La Petite Maison – Livingroom
La Petite Maison – Diningroom
La Petite Maison – Kitchen
La Petite Maison – Master Bedroom
Getting from/to the Airport
There are 3 airports in Buenos Aires, Ministro Pistarini International Airport (EZE), Jorge Newbery Airport (or Aeroparque) (AEP) and El Palomar (EPA). Taxis are available at all 3 airports. Private transfers can be booked in advance or on arrival at each. Public bus lines also serve all 3 airports but can be crowded and there is not much space for luggage.
Ministro Pistarini International – This is the largest airport and if you are flying to Buenos Aires on a long haul international flight, this is where you will likely be arriving. Domestic flights also fly in and out of here. It’s about a 50 minute drive to the city centre. A taxi will cost around $25USD. Tienda León runs buses to Puerto Madero in the city centre.
Aeroparque – Aeroparque is located near the centre of the city in the barrio of Palermo, and mostly serves domestic flights and flights to nearby countries. If you are arriving at Aeroparque, your best bet is to take a taxi. You will need to get a ticket from the taxi desk inside before joining the taxi line. They will ask for the address and a (reasonable) price will be determined. You can also take Uber, however they are not generally allowed along the main driveway where taxis go so you would need to find the public pick up area. Also, Uber is cash only.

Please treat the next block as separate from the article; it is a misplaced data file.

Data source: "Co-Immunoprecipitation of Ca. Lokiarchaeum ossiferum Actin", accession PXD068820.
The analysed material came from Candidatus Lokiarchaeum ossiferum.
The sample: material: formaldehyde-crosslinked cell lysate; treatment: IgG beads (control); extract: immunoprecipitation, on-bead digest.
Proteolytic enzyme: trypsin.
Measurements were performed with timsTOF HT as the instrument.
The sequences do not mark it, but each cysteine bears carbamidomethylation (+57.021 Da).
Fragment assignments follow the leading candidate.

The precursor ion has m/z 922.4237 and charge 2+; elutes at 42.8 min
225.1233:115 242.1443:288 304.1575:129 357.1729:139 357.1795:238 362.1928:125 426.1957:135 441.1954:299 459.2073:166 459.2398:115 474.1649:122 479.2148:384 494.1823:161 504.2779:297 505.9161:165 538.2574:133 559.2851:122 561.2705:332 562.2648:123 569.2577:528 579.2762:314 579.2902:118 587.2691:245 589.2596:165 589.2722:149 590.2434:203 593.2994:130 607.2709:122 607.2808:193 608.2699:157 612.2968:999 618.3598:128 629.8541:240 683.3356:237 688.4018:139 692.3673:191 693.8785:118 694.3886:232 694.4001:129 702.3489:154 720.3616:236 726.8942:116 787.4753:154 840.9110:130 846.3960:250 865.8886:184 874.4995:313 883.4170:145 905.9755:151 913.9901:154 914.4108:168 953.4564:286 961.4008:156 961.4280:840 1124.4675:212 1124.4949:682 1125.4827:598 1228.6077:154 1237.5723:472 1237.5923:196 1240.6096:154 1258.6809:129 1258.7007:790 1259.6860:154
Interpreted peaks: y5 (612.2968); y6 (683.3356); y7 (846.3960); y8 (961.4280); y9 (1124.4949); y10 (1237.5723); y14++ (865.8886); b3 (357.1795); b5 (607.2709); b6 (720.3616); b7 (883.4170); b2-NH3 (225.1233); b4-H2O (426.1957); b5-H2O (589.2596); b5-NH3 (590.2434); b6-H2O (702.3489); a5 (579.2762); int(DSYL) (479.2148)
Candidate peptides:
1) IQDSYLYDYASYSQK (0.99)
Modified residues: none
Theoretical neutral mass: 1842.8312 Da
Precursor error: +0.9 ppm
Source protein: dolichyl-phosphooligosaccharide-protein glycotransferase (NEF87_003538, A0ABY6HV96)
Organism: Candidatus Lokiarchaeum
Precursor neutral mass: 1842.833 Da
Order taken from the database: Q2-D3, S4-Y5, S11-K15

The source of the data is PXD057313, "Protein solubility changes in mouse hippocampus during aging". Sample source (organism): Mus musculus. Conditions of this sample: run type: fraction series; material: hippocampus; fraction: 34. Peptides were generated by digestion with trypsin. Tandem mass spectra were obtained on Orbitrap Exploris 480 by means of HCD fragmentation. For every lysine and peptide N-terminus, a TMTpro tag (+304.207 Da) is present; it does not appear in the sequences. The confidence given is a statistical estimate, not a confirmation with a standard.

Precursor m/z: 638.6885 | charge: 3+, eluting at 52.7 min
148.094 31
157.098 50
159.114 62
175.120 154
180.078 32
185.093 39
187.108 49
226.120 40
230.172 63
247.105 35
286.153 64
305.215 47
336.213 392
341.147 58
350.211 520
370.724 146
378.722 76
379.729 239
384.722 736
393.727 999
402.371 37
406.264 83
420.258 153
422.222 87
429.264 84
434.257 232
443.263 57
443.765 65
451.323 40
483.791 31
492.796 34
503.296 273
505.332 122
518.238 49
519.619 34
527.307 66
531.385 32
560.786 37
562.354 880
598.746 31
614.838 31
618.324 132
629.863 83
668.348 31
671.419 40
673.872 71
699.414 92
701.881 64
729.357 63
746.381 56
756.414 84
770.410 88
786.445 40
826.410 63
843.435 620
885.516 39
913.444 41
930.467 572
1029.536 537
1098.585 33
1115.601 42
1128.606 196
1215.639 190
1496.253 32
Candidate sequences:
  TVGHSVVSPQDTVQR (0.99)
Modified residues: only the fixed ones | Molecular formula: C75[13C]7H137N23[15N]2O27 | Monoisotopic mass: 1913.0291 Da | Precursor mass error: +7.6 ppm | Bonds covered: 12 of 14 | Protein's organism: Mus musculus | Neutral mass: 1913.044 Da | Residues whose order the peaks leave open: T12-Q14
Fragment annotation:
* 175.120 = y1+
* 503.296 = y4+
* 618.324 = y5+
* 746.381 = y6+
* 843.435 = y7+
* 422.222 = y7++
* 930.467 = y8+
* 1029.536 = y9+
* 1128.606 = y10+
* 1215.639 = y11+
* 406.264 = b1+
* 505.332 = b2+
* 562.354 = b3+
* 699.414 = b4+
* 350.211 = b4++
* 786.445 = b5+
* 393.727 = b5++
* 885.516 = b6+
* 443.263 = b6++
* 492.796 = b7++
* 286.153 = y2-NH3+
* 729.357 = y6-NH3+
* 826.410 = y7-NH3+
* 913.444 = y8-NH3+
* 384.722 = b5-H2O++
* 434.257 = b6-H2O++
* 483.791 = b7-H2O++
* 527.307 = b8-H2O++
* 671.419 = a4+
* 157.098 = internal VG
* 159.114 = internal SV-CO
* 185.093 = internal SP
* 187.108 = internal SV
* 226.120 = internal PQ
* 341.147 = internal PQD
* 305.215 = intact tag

El Palomar – El Palomar is about 20km to the city and serves low cost carriers domestically in Argentina. Taxis are readily available and cost around $15USD.
Buenos Aires is big and spread out over a large area. The metro is the cheapest, and pretty quick, way to get around however we just used Uber. Uber is fairly cheap and easy. They take you door to door, and are generally easier when you don’t speak the language fluently. However note that Uber is cash only. There are also over 130 bus routes that run 24hrs.
When to Visit
Summers are hot and humid. January is the warmest with temperatures averaging 24.9°C (76.8°F).
Winters are cool, bringing mild days and chilly nights. The average high temperature is 16.3°C (61.3°F) and low of 8.1°C (46.6°F).
Spring and Autumn have varying weather due to colder air from the south and hot humid air from the north.
Buenos Aires is one of my favorite cities that I’ve visited. It’s vibrant and has the perfect mix of old and new. I love all the different barrios, each with their own history and character. The food is absolutely incredible. And the people are so friendly and welcoming.
Just writing this list of my top 16 things to see and do in Buenos Aires is transporting me back to the time I spent there. I can’t wait to return, hopefully one day soon.
Let me know in the comment section below your favorite things to see and do in Buenos Aires.
Ciao for now!